Nazanin Zaghari-Ratcliffe and her family spent their first days together in Britain staying at a government-owned mansion of grace and favor in the Buckinghamshire countryside, The Telegraph can reveal.
The British-Iranian national, who was jailed in Tehran for almost six years until her release this week, was transferred from RAF Brize Norton in the early hours of Thursday morning to Dorneywood, a country house historically used by the Ministers of Tax authorities.
She stayed there until Saturday morning with her husband Richard and daughter Gabriella, and on Friday she was photographed making pizzas with them in the home’s large professional kitchen.
Dorneywood is an 18th-century Georgian estate donated to the National Trust in 1947 by Lord Courtauld-Thomson, a British businessman who had previously used it to house Allied air force officers.
It sits on 215 acres of parkland and woodland, and features a swimming pool, conservatory, and croquet lawn used by the home’s former occupant, John Prescott.
In general, the house has been used by Ministers of Finance, but the Prime Minister can choose to allow any member of the Government to use it. In recent years it has been used by Philip Hammond, Sajid Javid and Rishi Sunak.
Like Checkers, the Prime Minister’s house of grace and favor, and Chevening, which is often used by the Foreign Secretary, the house is run by a trust overseen by peers, aristocrats and wealth experts.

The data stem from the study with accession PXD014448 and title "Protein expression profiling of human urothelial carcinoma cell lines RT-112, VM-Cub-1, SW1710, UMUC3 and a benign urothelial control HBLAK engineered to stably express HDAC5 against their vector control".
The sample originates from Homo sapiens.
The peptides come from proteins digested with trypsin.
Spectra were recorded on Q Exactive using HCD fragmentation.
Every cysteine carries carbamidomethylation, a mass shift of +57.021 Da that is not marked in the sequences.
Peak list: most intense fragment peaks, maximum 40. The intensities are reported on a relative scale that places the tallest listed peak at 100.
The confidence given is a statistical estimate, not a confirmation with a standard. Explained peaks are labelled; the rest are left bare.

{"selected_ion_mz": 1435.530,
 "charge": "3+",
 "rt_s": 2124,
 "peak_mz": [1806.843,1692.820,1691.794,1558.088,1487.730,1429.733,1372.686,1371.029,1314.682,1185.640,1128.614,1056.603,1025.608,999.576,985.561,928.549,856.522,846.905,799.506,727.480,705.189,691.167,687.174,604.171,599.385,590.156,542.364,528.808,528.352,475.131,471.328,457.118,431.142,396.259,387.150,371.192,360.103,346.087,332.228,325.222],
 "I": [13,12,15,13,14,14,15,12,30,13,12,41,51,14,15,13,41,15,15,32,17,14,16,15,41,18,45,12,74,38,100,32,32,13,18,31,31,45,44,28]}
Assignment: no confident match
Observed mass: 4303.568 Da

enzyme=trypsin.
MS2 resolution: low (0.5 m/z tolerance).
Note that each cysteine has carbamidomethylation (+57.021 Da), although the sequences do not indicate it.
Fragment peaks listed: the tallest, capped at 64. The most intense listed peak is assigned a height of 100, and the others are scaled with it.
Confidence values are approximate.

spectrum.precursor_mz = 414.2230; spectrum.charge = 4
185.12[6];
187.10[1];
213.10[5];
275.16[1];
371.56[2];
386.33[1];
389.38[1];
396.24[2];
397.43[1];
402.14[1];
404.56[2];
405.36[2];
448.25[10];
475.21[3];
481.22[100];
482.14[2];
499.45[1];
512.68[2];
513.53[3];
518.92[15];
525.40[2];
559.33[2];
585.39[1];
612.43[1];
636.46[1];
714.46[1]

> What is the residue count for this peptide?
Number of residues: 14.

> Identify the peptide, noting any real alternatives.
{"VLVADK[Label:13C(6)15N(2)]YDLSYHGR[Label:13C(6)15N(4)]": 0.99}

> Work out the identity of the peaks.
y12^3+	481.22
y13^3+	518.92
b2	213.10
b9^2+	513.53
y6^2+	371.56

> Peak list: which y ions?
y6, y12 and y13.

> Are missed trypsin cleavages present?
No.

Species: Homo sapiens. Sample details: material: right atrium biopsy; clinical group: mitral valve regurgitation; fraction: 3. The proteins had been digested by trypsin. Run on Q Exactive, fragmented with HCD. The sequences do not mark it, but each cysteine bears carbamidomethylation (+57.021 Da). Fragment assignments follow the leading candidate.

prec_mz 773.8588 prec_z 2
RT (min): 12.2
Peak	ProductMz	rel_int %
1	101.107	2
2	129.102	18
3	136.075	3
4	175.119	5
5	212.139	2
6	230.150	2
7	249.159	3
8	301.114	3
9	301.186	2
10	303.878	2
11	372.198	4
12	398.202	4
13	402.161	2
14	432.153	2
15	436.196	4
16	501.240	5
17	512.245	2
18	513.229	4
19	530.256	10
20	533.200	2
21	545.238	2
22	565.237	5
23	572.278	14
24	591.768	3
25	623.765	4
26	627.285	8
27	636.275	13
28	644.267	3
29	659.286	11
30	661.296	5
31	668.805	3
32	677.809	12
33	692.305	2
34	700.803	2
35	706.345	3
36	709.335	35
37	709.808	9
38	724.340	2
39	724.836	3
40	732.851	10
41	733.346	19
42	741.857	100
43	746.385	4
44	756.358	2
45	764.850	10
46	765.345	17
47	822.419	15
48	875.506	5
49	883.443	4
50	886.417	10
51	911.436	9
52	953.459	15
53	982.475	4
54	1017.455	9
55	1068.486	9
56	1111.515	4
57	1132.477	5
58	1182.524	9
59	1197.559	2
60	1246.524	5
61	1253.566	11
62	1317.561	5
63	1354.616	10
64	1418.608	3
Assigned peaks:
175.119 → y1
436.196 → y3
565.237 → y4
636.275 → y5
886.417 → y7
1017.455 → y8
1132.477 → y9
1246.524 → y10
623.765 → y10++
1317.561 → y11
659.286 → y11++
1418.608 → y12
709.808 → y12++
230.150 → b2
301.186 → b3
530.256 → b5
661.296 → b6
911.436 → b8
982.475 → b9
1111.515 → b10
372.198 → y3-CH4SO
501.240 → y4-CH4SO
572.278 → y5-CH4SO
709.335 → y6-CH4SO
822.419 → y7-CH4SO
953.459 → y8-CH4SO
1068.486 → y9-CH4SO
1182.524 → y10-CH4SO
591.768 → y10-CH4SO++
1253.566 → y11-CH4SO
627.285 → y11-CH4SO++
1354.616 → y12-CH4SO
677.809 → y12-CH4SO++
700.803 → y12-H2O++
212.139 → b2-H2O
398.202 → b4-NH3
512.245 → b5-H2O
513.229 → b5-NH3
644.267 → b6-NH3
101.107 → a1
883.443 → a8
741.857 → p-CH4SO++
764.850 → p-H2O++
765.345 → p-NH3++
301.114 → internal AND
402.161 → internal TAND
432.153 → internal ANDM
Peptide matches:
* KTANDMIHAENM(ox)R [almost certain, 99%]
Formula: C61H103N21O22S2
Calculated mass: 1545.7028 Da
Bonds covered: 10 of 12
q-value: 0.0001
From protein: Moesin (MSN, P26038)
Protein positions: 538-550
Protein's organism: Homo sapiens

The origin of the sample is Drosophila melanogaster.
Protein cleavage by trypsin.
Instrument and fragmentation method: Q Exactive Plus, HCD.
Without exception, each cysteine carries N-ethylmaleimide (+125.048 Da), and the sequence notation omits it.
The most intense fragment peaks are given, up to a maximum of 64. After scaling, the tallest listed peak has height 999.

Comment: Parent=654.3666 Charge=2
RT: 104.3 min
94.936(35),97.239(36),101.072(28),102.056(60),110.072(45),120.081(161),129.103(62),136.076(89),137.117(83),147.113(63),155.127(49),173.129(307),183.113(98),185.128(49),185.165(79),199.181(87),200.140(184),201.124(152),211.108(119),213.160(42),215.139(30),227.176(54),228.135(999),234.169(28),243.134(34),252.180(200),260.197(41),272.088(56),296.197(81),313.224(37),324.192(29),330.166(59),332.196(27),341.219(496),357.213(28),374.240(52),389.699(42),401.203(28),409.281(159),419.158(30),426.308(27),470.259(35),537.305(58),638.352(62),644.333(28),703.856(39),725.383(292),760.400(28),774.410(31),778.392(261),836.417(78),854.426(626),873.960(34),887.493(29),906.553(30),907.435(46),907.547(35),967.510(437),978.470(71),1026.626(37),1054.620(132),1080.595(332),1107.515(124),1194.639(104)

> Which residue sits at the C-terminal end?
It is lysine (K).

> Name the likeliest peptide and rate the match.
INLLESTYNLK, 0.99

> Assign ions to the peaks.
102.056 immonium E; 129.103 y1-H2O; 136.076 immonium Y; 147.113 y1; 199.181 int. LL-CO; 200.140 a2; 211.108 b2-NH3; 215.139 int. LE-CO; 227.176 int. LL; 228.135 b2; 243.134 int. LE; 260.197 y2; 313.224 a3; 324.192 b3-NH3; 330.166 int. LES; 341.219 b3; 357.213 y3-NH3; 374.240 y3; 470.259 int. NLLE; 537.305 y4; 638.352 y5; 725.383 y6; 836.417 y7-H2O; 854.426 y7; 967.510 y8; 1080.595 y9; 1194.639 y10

Government departments can apply for use of the house from the trust, which this week was acquired by the Foreign Office, who designated it a “safe house” for Ms Zaghari-Ratcliffe and her family.
The family has vowed to keep the location of the property a secret in an attempt to allow them to reunite in peace, out of the media glare.
Broadcasters set up a camera outside her London home for two days after Ms Zaghari-Ratcliffe’s return to the UK in the hope of imagining her return home.
On Friday, Ratcliffe tweeted that his wife and daughter were making pizzas in the kitchen, accompanied by a photograph in Dorneywood that was quickly copied by Tulip Siddiq, a Labor MP who has been campaigning for his wife’s release.
The Telegraph understands that he was later contacted by Foreign Office officials who asked him to remove it because they were concerned that it would allow his location to be identified.
Ratcliffe has been prolific in the British media since his wife’s imprisonment in Iran in April 2016 after she was accused of training journalists in the country, a claim he has always denied.
He has completed two hunger strikes since his internment in an attempt to persuade ministers to do more to secure his release.
The Iranian regime finally agreed to allow him to leave the country this week, after Liz Truss, the Foreign Secretary, brokered a deal in which the UK would pay off a decades-old £400m debt.
Ms Zaghari-Ratcliffe was accompanied by Anoosheh Ashoori, 66, a British-Iranian national jailed by the regime in 2017.
As Ms Zaghari-Ratcliffe disembarked from her jet at RAF Brize Norton in the early hours of Thursday morning, seven-year-old Gabriella was heard exclaiming: “Mummy!” Ratcliffe told reporters that the trio were “waiting for a new life”.
“You can’t get back time that’s gone,” he said.
“It’s a fact. But we live in the future.”
Ms Truss tweeted about her return to the UK: “Delighted that Nazanin and Anoosheh have landed safely in the UK and been reunited with their families and loved ones. Welcome home.”